(I've skipped notes for 3 and 4 for now. Ch. 5 is interesting so I'm forging ahead.)

Chapter 5 discussed coherence and coherence-making. The authors are careful to differentiate coherence from uniformity. Coherence has four components: focus (or unity of purpose), culture, accountability, and deeper learning. (p. 89) For me, coherence is still a hard thing to define. It has elements of consistency, order, and clear communication, but I haven't nailed down the components that make sense for me yet. Fullan has a short video about coherence which helps a liiiiittle and I suspect it'll make more sense if I actually read his other book.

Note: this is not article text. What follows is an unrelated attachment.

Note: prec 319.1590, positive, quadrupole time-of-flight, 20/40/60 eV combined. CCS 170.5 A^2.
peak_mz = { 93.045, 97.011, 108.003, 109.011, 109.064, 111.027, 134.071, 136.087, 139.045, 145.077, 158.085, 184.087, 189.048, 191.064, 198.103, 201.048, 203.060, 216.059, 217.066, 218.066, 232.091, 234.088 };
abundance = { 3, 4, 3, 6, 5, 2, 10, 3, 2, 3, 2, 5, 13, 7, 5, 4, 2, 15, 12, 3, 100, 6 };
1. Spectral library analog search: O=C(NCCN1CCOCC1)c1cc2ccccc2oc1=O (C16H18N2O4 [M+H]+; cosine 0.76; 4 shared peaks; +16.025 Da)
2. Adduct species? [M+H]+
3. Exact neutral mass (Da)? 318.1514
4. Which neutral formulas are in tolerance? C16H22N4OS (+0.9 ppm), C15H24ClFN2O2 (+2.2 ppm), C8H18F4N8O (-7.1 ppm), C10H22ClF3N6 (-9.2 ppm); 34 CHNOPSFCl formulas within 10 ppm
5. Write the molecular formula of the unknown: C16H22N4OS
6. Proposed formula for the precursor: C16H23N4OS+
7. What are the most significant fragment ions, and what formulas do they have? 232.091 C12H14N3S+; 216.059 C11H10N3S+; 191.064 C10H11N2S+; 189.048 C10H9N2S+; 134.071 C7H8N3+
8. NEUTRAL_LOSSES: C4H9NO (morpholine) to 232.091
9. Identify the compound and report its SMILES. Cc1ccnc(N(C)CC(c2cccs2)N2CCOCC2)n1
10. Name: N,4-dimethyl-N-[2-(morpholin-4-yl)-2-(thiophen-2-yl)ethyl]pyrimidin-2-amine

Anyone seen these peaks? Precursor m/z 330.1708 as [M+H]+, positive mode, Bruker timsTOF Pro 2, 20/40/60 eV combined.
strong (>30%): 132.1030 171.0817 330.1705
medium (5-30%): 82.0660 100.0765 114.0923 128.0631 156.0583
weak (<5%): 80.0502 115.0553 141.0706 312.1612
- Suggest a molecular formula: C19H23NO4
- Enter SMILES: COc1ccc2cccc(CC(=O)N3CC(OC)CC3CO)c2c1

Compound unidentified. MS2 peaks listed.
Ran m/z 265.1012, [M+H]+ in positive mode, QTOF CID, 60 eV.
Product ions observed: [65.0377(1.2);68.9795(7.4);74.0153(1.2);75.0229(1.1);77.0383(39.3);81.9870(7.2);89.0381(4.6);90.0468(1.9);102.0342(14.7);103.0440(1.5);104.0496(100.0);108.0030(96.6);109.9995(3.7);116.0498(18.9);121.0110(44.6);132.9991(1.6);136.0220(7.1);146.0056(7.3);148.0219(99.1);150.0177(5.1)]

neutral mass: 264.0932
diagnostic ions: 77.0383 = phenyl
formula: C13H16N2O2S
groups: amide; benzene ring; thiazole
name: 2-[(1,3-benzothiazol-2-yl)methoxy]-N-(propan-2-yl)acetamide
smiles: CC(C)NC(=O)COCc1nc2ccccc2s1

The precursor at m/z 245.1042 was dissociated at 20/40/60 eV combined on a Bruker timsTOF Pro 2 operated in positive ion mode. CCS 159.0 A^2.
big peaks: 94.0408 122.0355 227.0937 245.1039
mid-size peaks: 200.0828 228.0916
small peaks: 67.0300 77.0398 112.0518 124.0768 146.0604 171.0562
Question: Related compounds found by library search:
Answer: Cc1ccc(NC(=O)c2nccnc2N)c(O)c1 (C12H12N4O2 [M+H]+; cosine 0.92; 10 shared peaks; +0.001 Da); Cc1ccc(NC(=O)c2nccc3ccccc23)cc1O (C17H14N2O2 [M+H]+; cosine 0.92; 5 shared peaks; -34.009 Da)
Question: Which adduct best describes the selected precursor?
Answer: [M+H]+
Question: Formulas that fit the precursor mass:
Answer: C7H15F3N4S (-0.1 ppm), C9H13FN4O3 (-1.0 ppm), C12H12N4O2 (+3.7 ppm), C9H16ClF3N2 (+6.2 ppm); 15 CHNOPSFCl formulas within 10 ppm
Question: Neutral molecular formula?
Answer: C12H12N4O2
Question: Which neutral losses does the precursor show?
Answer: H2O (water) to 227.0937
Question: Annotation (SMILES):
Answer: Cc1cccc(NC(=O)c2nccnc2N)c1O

Coherence-making is about building coherence, and to do so, say the authors, there must be trust and collaborative culture. As always you start by building your unity of purpose collaboratively. Great, except they don't go into what collaboration means, and actually even conflates collaboration with compromise. Argh.

They have more to say about trust – "Trust is more an outcome than a precondition," (p. 93) of being reliable and competent. "Trust is when members of a board have faith that the motivation and inherent beliefs of colleagues are honorable, ethical, and honest." (p. 94)

The rest of the chapter describes distractions and challenges to coherence, and the super quick summary is really to have balance and remember to govern in the helicopter. Balance between individual core values and the Board's moral purpose; balancing the needs of a subset of constituents and the whole district; balancing leading and following. Don't micromanage/fight fires on the front lines.